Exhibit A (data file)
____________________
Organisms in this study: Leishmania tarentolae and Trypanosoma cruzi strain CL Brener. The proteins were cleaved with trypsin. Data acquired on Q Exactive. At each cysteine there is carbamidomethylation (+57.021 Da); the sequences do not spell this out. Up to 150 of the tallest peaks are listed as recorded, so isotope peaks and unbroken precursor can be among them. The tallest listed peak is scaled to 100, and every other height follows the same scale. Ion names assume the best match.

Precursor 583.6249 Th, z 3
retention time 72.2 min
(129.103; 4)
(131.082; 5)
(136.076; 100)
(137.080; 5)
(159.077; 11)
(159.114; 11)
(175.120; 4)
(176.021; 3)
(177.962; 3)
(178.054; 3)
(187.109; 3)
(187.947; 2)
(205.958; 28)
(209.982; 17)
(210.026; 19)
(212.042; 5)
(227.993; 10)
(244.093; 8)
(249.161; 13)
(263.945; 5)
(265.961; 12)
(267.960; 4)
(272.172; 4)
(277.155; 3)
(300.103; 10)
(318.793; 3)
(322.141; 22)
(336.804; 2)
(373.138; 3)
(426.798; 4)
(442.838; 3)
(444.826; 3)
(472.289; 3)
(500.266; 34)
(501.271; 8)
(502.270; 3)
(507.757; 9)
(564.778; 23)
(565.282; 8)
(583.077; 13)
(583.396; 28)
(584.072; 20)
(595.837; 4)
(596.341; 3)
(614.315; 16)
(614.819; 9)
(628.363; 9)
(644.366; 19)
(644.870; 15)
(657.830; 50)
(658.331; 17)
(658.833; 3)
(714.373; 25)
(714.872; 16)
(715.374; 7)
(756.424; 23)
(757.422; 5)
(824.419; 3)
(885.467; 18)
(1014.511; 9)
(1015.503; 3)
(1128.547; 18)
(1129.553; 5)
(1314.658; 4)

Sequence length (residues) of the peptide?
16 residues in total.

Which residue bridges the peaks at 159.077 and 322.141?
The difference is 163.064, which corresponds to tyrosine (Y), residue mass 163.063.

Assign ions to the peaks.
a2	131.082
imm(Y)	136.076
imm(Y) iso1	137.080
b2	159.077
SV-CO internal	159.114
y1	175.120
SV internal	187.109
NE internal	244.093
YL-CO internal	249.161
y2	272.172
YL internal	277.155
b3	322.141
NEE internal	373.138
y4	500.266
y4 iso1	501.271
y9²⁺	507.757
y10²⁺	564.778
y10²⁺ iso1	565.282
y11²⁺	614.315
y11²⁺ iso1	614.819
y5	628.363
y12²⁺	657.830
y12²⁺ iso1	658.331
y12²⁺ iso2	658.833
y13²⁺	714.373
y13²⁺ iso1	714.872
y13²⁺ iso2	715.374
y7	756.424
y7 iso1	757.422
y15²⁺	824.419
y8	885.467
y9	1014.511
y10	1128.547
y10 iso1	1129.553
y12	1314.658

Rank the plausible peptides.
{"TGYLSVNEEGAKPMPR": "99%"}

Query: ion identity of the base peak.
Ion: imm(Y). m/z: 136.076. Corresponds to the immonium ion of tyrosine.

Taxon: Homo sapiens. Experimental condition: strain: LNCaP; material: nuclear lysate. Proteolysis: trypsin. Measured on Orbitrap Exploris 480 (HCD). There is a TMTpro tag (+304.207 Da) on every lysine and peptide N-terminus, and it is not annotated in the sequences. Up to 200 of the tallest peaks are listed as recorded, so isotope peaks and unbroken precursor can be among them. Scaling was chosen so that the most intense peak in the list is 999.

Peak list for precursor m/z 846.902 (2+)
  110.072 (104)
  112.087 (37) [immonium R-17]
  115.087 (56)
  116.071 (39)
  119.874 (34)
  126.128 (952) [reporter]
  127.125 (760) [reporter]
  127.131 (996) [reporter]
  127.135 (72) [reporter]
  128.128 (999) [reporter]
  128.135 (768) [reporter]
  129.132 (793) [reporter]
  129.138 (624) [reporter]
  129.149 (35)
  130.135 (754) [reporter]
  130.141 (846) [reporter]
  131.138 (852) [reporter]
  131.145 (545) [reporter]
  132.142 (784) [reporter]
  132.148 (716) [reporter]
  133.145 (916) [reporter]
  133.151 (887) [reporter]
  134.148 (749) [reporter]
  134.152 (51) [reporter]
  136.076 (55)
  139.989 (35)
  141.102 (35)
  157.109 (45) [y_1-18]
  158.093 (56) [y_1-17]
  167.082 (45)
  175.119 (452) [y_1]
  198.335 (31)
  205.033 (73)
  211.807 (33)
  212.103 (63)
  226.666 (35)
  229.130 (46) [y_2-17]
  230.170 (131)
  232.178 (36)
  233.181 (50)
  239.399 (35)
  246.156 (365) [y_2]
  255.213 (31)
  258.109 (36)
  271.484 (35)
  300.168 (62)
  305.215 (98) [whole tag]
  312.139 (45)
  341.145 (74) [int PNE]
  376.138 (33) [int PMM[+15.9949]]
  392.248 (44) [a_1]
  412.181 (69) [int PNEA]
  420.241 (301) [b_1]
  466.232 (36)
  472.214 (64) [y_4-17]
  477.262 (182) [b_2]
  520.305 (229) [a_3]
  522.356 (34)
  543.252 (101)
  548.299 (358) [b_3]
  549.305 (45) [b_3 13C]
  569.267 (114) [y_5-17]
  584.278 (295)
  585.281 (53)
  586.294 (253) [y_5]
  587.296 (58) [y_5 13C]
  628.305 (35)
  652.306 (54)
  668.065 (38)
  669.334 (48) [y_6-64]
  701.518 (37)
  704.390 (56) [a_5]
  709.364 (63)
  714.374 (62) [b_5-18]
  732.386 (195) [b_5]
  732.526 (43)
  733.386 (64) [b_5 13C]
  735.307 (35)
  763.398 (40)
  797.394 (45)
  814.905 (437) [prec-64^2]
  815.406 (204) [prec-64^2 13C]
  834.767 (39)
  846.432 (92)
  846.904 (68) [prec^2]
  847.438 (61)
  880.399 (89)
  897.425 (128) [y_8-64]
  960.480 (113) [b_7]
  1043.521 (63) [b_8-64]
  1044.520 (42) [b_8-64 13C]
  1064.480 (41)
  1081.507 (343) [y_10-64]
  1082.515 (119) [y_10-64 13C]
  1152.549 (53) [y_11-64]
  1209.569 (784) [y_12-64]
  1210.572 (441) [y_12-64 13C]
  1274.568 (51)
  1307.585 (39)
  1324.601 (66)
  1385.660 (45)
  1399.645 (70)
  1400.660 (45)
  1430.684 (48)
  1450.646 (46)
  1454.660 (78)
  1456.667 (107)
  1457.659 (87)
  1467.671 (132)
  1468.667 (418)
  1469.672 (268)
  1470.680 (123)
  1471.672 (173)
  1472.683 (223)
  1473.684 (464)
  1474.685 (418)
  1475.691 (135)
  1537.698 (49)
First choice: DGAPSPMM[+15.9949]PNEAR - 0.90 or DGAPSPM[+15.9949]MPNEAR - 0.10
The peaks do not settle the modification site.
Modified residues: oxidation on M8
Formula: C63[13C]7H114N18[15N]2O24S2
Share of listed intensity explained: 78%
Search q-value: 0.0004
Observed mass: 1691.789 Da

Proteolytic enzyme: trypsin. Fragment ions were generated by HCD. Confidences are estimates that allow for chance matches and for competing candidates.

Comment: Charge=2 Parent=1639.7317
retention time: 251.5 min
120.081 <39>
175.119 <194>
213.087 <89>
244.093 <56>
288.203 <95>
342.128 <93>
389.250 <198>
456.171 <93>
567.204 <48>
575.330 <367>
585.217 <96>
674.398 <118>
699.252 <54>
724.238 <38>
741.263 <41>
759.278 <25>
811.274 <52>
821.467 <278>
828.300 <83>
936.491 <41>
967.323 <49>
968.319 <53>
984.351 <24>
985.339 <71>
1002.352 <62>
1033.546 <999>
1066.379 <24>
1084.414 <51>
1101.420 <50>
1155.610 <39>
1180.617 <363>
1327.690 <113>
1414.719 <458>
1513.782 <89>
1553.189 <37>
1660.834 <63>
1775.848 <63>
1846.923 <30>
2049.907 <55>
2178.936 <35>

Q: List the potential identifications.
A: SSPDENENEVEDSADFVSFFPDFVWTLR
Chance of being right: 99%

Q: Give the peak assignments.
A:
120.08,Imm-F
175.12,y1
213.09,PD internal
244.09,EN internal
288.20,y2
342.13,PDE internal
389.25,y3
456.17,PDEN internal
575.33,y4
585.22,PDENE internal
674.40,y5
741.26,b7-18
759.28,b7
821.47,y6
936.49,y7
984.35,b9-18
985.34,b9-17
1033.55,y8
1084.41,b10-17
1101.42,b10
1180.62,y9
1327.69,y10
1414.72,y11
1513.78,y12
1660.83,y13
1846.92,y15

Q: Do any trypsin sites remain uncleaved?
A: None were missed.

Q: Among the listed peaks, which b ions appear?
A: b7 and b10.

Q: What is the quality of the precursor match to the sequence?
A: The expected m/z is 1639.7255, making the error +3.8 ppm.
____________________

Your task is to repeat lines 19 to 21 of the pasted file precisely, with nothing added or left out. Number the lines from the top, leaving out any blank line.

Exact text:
(212.042; 5)
(227.993; 10)
(244.093; 8)